The Reformation as Media Event – Introduction

Second Nature Journal will be releasing Read Mercer Schuchardt’s piece The Reformation as Media Event in an introduction and seven subsequent sectionsA version of this paper was published in The People’s Book: The Reformation and the Bible in April 2017, which was itself a print version of a talk given in 2016 at the Wheaton Theology Conference. Each section explains one of the key “ingredients” Schuchardt sets forth as essential for understanding the relationship between the Protestant Reformation and the medium of the printing press. The following excerpt serves as the introduction to the forthcoming segments. 

If historians are to attempt to write the history of mankind, and not simply the history of mankind as it was viewed by the small and specialized segments of our race which have had the habit of scribbling, they must take a fresh view of the records, ask new questions of them, and use all the resources of archeology, iconography, and etymology to find answers when no answers can be discovered in contemporary writings.

– Lynn White, Jr., Medieval Technology and Social Change[1]


For the letter kills, but the spirit gives life.

– St. Paul, 2 Corinthians 3:6

The 500th anniversary of the German Protestant Reformation presents an opportune time to reconsider the question of causality in regards to one of the most significant and momentous upheavals in Christian history. Particularly so, as it effected Europe, the West, and subsequent global Christianity.  The discipline of Media Ecology, emerging in 1968, offers a unique framework for explaining cause due to its interdisciplinary concern with reading the “total field” of evidence in order to arrive at new understandings of cultural patterns. Media Ecology, as it sheds light on the historical event of the Reformation, may be best understood in terms of Aristotles’ philosophical study of the four causes, and specifically the study of formal cause.

For Aristotle, there were four causes which were to be studied in science:  material, formal, efficient, and final.  Formal cause represented the essence of a thing and final cause was an object’s purpose.  Contemporary natural and social sciences have generally discarded these two types of causes and reduced everything to matter and energy (material and efficient causes).[2]

Media Ecologists study formal causality precisely so that we can know where technological determinism ends and human agency begins. What we are claiming is that formal causality is essential to understanding material, efficient, and final cause, as well as for grasping the limits of human actors in historical change.  Aristotle argued that, “we do not have knowledge of a thing until we have grasped its why, that is to say, its explanation.”  Of Aristotle’s four explanations — material, formal, efficient, or final explanation – formal explanation is described as a change or movement caused by the arrangement, shape or appearance of the thing changing or moving.  The arrangement, shape, or appearance of a thing is its form, or formal qualities.  One of media ecology’s key insights, as articulated by Robert Logan, is that societies imitate their technologies:


  1. The dominant tools or technologies of a society create patterns of usage that infiltrate or penetrate the social structures of a society,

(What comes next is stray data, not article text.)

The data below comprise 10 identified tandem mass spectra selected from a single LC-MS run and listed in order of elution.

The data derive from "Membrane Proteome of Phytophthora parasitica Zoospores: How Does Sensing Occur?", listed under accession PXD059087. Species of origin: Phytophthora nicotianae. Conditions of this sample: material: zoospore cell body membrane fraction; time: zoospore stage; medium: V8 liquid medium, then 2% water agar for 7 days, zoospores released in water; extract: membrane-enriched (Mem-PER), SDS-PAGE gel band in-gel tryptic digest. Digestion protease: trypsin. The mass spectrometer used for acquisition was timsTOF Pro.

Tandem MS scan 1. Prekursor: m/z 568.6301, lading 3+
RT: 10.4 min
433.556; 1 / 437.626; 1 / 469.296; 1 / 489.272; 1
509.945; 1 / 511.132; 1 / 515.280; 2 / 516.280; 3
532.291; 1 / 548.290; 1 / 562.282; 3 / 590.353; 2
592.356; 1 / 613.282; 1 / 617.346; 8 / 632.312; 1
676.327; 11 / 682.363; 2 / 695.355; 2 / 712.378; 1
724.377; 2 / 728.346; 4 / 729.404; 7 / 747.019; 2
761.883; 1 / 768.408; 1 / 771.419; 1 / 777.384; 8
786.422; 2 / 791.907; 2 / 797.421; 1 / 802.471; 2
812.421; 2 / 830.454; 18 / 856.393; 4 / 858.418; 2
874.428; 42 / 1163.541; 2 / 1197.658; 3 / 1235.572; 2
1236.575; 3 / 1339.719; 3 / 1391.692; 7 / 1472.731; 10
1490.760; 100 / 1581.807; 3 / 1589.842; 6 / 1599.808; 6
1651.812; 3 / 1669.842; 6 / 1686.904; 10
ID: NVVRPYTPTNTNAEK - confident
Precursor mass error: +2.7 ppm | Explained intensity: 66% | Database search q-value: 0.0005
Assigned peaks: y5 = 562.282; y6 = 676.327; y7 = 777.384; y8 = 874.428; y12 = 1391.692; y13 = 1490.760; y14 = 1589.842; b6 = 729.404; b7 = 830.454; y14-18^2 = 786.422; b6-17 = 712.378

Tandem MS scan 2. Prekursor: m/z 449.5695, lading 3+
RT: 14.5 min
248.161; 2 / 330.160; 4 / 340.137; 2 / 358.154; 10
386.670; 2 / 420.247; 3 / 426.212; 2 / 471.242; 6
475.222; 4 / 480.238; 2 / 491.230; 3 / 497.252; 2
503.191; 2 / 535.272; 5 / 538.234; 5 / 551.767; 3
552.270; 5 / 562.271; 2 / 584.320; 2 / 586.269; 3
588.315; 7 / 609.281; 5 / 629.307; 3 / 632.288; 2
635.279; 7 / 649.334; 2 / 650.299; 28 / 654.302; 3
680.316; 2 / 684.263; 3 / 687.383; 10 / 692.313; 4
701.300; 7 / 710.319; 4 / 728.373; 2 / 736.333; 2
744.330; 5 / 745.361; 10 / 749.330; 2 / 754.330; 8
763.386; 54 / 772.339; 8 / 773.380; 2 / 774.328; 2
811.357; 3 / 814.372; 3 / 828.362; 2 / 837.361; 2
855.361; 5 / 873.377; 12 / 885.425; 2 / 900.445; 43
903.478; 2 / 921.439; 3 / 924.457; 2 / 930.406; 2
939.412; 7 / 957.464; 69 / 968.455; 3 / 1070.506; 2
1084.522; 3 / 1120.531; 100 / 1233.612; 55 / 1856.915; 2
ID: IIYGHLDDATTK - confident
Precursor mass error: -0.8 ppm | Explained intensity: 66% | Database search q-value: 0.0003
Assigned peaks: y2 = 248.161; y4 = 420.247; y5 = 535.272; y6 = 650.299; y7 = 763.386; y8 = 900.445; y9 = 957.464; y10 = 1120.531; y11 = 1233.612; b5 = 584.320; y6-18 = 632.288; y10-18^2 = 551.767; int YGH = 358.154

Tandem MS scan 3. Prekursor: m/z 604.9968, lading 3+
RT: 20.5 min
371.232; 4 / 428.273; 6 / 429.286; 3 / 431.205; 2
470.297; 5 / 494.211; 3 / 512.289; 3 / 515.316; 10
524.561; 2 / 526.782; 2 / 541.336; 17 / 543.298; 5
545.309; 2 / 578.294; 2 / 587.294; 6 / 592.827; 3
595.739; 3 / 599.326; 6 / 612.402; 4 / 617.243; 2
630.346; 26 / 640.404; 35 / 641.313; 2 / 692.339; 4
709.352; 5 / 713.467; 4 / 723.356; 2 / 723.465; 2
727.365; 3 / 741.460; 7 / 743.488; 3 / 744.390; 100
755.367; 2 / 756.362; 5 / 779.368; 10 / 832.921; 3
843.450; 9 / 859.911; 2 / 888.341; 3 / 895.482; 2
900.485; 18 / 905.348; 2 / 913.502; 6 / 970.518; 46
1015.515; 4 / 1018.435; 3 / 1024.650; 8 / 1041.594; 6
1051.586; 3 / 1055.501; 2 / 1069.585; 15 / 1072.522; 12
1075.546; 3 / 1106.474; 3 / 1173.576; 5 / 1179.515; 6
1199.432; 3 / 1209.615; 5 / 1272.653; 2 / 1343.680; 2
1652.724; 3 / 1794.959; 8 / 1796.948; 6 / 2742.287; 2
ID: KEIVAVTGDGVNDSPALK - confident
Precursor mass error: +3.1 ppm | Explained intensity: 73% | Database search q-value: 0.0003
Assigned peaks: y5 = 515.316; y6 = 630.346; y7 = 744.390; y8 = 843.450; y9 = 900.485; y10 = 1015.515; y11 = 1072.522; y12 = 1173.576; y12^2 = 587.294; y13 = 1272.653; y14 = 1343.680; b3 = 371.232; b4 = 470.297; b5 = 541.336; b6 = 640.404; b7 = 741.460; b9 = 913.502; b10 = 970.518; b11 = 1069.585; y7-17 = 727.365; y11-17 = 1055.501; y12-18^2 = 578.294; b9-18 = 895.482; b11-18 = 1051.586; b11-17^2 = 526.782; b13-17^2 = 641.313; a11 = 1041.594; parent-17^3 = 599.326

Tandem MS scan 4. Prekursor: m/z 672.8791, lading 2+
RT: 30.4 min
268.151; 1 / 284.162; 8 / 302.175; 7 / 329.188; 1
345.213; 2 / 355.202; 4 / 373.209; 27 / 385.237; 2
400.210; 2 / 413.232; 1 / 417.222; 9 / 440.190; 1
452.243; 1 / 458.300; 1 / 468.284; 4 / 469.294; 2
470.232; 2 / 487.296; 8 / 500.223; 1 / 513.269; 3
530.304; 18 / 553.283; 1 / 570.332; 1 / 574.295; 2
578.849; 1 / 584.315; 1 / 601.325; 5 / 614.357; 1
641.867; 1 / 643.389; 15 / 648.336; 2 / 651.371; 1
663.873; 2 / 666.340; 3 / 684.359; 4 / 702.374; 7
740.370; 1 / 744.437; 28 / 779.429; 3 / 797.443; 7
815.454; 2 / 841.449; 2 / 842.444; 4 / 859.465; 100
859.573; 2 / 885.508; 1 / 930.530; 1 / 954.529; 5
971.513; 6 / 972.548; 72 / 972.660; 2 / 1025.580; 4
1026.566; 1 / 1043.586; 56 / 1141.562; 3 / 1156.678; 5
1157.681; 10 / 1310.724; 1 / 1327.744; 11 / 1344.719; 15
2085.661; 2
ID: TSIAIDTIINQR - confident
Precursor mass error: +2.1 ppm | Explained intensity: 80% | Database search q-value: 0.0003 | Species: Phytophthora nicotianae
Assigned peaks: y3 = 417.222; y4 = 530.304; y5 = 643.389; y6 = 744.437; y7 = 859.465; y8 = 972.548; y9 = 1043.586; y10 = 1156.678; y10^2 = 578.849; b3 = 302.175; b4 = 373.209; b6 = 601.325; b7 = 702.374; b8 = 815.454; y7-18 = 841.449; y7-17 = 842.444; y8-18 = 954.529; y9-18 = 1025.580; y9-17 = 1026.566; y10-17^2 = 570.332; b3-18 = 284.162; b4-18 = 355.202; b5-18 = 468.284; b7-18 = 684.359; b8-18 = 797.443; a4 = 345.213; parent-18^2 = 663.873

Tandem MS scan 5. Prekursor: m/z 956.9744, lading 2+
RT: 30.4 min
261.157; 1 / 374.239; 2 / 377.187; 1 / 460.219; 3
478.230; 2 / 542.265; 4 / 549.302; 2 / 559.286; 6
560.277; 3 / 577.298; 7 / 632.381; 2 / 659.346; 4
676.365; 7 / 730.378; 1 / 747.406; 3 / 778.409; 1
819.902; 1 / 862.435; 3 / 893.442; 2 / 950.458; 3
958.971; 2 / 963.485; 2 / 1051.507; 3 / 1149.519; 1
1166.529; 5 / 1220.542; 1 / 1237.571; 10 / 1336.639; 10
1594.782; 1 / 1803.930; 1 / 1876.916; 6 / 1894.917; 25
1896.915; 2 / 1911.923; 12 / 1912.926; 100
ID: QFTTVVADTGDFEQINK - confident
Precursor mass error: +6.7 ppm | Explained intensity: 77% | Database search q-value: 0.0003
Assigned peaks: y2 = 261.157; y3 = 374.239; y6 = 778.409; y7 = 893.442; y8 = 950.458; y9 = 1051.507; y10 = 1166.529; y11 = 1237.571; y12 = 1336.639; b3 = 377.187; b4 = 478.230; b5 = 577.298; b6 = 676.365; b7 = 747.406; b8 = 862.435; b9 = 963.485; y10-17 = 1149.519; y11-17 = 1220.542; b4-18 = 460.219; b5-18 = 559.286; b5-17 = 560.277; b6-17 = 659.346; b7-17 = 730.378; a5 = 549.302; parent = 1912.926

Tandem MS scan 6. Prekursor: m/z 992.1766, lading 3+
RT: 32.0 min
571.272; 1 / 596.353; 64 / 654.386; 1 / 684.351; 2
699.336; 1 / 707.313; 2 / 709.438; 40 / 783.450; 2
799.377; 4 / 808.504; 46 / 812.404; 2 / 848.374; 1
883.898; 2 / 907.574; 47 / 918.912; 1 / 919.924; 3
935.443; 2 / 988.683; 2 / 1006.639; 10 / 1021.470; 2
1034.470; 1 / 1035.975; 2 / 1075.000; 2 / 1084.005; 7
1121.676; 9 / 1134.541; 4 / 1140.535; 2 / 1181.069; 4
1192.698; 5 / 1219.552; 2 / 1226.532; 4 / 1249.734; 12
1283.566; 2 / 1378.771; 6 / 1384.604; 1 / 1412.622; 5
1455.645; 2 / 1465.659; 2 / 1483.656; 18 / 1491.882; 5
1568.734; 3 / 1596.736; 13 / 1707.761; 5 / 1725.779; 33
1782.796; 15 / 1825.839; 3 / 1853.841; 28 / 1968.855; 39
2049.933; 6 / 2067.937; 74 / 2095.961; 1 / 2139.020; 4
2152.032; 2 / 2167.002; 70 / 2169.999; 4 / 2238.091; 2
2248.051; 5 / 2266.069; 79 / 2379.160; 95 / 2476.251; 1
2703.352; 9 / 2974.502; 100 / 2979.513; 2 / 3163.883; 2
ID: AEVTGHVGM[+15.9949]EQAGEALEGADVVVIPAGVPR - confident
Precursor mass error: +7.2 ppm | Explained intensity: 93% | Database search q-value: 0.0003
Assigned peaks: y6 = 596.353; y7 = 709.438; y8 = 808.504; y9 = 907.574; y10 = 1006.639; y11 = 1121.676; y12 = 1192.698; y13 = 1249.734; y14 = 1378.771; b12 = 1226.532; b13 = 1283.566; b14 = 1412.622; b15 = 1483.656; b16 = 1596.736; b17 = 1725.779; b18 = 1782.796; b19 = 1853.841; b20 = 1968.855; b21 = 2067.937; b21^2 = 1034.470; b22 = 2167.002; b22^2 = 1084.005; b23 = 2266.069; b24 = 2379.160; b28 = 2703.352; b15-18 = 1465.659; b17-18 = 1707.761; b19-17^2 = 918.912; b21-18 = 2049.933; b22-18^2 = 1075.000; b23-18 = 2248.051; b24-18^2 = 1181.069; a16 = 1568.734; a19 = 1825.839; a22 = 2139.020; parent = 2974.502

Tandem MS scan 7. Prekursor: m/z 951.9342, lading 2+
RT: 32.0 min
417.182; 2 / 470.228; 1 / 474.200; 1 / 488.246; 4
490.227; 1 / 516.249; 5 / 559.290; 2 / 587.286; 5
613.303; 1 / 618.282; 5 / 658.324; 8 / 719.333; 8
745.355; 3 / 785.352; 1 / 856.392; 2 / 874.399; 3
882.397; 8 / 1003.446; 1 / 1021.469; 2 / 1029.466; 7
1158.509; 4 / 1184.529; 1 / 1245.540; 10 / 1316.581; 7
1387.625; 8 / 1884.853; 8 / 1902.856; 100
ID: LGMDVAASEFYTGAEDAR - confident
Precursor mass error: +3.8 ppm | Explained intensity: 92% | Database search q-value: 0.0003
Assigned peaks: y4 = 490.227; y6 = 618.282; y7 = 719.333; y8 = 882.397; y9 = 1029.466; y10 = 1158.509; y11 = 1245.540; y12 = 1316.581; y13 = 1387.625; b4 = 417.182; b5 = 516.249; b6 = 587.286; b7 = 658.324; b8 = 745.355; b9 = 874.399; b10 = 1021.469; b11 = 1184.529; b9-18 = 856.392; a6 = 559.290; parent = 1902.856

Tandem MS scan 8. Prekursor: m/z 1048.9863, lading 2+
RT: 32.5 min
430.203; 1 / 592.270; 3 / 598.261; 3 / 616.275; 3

2. These patterns change those structures, and
  3. The social structures come to imitate or replay the patterns by which these dominant technologies are organized.[3]


So for the Gutenberg Bible, for instance, we see the layout of the Bible in the 36 line[4] or 42 line Bible as consisting of two columned rows of either 18 or 21 lines.  This then became the cultural pattern of organizing pews inside churches starting in the 16th century, organizing rows of seats inside classrooms starting in the 18th century, and perhaps finally, having its last manifestation in the, organizing pattern for the arrangement of barracks at German concentration camps[5] in the early 20th century. This same phenomenon might be observed in our own time in the way that the simple aesthetic of Apple and the iPhone has spread beyond that specific brand and become the standard for visual appeal.

For McLuhan, the real message “of any medium or technology is the change of scale or pace or pattern that it introduces into human affairs.”[6]  In other words, McLuhan’s interests lay in understanding how technological forms produce effects that shape our cultural, behavioral, and psychological patterns, as well as the ways in which they shape our internal perceptions of these patterns as right, good, obvious, or inevitable.  For McLuhan, the “spell” of a new medium can occur immediately upon first contact by the human ability to instantly “adopt” and thereby internalize our technologies as the new normal.  History reveals we have never been much good — until now — at making a study of technology’s profound formal effects.  McLuhan’s aphoristic sound bite can, and should, be read in reference to this understanding of causality:  the medium is the message.  This paper will seek to address the question of the Reformation’s formal causality, and along the way will attempt to illuminate the ways in which these formal qualities may challenge long-held notions of historical causality in the identities of particular historical agents, as well as reveal a few long-hidden blind spots of significance for theological reflection.  This intersection of Media Ecology with the interests of theology should prove more fruitful than jarring, more understanding than agitation.  But the jarring may occur nevertheless:  “Most people” McLuhan wrote, “are quite unable to perceive the effects of the ordinary cultural media around them because their theories about change prevent them from perceiving change itself.”[7]  If theology is faith seeking understanding, then we may deepen our understanding by studying the formal cause of the Protestant Reformation.